Two companies supporting the Blu-ray Disc optical disc format unveiled prototype players at the Ceatec 2004 exhibition, taking place here this week.
Among the prototypes was the first Blu-ray Disc drive intended for personal computer use.
The drive is from Pioneer and uses a recently developed system that combines a signal processor and control circuitry for a blue laser and red laser in a single chip. The blue laser is used for Blu-ray Disc and the red laser is used in DVDs, meaning the new drive supports both disc formats. Until now most prototypes made use of multiple chips to accomplish the same task, wrote PC World.
According to the Forbes, &to=http:// english.pravda.ru/comp/2002/06/19/30659.html ' target=_blank>firms that are supporting one of the next-generation optical DVD formats, the Blu-ray Disc, plan to release camcorders that record on smaller versions of the discs as early as 2005, the Nihon Keizai Shimbun reported, without citing sources.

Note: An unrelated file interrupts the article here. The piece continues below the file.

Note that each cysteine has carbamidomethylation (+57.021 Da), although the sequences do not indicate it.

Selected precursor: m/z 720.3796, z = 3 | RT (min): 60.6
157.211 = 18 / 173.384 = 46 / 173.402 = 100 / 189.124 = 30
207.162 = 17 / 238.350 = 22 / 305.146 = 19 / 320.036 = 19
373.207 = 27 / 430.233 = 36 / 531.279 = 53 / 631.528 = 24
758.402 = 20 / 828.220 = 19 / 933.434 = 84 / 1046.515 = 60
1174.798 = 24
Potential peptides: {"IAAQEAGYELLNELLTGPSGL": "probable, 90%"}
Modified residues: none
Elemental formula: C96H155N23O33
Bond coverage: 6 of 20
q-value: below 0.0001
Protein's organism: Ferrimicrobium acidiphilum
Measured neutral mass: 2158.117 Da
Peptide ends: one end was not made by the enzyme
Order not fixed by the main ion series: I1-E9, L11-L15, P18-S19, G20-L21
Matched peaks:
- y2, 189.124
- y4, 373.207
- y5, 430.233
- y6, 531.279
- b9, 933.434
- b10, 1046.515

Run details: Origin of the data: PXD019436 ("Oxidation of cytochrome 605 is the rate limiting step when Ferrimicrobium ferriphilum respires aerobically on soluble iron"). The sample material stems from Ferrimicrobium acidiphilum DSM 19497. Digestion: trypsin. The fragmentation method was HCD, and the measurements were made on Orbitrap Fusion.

Sony Corp, Matsushita Electric Industrial Co Ltd and Sharp Corp plan to develop smaller, 8-cm discs for recording, that are 4 cms smaller than current Blue-ray discs, the report said.
Both Blu-ray and HD DVD are designed to do the same thing - bring huge capacity to disks so that more information can be stored, played and recorded on them.
If DVD introduced consumers to a lush home cinema experience, Blu-ray and HD DVD promise to boost quality even further.
Rescuers found the pilot of one of the two Su-34 fighters that had collided in midair in the Far East on January 18